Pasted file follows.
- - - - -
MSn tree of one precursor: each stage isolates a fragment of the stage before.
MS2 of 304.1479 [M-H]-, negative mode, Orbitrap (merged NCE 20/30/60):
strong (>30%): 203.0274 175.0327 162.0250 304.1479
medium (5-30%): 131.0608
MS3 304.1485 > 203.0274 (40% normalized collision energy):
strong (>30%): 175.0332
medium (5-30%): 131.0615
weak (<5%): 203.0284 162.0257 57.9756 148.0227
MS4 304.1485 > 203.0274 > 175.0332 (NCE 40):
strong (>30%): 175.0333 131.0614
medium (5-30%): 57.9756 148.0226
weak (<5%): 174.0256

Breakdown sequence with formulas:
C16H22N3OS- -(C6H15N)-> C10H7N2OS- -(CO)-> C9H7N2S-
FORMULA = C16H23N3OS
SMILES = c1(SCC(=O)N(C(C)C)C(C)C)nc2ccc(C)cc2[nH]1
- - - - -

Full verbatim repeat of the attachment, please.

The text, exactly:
MSn tree of one precursor: each stage isolates a fragment of the stage before.
MS2 of 304.1479 [M-H]-, negative mode, Orbitrap (merged NCE 20/30/60):
strong (>30%): 203.0274 175.0327 162.0250 304.1479
medium (5-30%): 131.0608
MS3 304.1485 > 203.0274 (40% normalized collision energy):
strong (>30%): 175.0332
medium (5-30%): 131.0615
weak (<5%): 203.0284 162.0257 57.9756 148.0227
MS4 304.1485 > 203.0274 > 175.0332 (NCE 40):
strong (>30%): 175.0333 131.0614
medium (5-30%): 57.9756 148.0226
weak (<5%): 174.0256

Breakdown sequence with formulas:
C16H22N3OS- -(C6H15N)-> C10H7N2OS- -(CO)-> C9H7N2S-
FORMULA = C16H23N3OS
SMILES = c1(SCC(=O)N(C(C)C)C(C)C)nc2ccc(C)cc2[nH]1